NBCOlympics: Now that's developed into what people would call one of the great all-time rivalries in figure skating. Can you explain how it's gone back and forth? And how you're looking towards Sochi now? White: Certainly since the last Olympics, Scott and Tessa and us have had a great rivalry. It's been awesome to be a part of. I think it's pushed us and our skating ability certainly to the brink. It's pushed the sport of ice dance. There’s been a lot of back and forth. [We won] worlds in their hometown, but at this point of our careers I think we're really just focused on ourselves and what we're doing to improve to set ourselves up for the Olympics and to win that gold medal.
We’ve been together for 16 years and we've been through almost every situation we could've been. And we're really comfortable with where we're at. We're just looking forward to taking that step towards the next Games.
NBCOlympics: Do you guys talk to one another on the ice? Does that ever happen? Davis: I think in really special performances when we're nearing the end, maybe three times Charlie has, you know, whispered something to me like… White: “Go for it.” Davis: “Go for it” or “this is it.” “Or enjoy this.” Or… just some sort of not technical reminder but a reminder to just enjoy the experience which is a really special moment, I think. Because it never happens until that moment where we feel like we're done with all the technique and we feel like we've really done our job. At that point it's really for us to be able to kind of connect with the audience and try to create a moment on the ice that we can remember, you know, years down the road.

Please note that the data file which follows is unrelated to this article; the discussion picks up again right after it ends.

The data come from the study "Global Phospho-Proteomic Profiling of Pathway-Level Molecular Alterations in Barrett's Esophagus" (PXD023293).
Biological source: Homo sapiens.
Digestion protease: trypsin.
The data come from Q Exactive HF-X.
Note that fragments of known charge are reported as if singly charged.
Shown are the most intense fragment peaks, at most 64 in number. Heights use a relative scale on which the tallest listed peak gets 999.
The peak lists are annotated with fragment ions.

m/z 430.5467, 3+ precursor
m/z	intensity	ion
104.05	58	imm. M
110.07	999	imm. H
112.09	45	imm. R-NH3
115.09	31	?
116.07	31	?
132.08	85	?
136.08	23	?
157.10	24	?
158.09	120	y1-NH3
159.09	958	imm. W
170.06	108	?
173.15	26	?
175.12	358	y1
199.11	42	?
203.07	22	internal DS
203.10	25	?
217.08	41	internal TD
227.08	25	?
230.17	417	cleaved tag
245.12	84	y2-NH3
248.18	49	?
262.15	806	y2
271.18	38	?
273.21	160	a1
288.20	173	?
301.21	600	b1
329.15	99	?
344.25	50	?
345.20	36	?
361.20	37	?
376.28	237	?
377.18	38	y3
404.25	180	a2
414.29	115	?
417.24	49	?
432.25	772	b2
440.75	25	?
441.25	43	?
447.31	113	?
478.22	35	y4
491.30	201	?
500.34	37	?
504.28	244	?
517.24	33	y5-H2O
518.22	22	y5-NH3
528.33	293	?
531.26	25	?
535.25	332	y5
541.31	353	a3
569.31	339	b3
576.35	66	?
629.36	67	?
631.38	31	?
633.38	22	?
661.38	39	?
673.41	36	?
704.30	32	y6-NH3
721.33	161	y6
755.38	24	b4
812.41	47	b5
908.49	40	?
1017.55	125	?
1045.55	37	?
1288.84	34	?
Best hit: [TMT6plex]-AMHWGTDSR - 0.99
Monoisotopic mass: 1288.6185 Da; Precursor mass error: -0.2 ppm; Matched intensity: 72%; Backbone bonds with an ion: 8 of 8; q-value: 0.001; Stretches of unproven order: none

I was actually watching our free dance at nationals in 2010 and I very much remember Charlie saying something to me just as we go into our diagonal forward sequence. You can – if you know what to look for – you can see him kind of lean over and whisper something to me just as we start that sequence. It's a really special moment to be able to share the excitement and share the significance of the moment not only the performance but on our lives, really.